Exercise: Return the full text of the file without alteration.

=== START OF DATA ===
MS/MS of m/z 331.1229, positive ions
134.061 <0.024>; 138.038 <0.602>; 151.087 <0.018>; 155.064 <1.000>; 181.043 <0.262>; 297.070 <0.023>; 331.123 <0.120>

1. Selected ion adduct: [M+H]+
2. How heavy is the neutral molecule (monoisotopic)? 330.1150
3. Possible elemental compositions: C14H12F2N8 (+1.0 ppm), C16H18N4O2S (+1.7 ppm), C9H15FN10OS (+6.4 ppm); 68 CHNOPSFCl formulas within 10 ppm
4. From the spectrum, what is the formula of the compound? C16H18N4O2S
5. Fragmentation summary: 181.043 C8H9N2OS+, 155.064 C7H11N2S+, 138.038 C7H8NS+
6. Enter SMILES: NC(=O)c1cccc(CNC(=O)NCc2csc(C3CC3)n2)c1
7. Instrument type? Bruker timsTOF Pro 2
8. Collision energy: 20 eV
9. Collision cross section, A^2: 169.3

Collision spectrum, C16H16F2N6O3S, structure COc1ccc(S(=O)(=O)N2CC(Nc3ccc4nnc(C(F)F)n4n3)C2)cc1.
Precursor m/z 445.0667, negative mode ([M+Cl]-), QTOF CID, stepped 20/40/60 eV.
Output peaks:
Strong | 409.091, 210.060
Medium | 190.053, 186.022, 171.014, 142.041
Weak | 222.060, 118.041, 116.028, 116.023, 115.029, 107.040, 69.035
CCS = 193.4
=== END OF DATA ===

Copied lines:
MS/MS of m/z 331.1229, positive ions
134.061 <0.024>; 138.038 <0.602>; 151.087 <0.018>; 155.064 <1.000>; 181.043 <0.262>; 297.070 <0.023>; 331.123 <0.120>

1. Selected ion adduct: [M+H]+
2. How heavy is the neutral molecule (monoisotopic)? 330.1150
3. Possible elemental compositions: C14H12F2N8 (+1.0 ppm), C16H18N4O2S (+1.7 ppm), C9H15FN10OS (+6.4 ppm); 68 CHNOPSFCl formulas within 10 ppm
4. From the spectrum, what is the formula of the compound? C16H18N4O2S
5. Fragmentation summary: 181.043 C8H9N2OS+, 155.064 C7H11N2S+, 138.038 C7H8NS+
6. Enter SMILES: NC(=O)c1cccc(CNC(=O)NCc2csc(C3CC3)n2)c1
7. Instrument type? Bruker timsTOF Pro 2
8. Collision energy: 20 eV
9. Collision cross section, A^2: 169.3

Collision spectrum, C16H16F2N6O3S, structure COc1ccc(S(=O)(=O)N2CC(Nc3ccc4nnc(C(F)F)n4n3)C2)cc1.
Precursor m/z 445.0667, negative mode ([M+Cl]-), QTOF CID, stepped 20/40/60 eV.
Output peaks:
Strong | 409.091, 210.060
Medium | 190.053, 186.022, 171.014, 142.041
Weak | 222.060, 118.041, 116.028, 116.023, 115.029, 107.040, 69.035
CCS = 193.4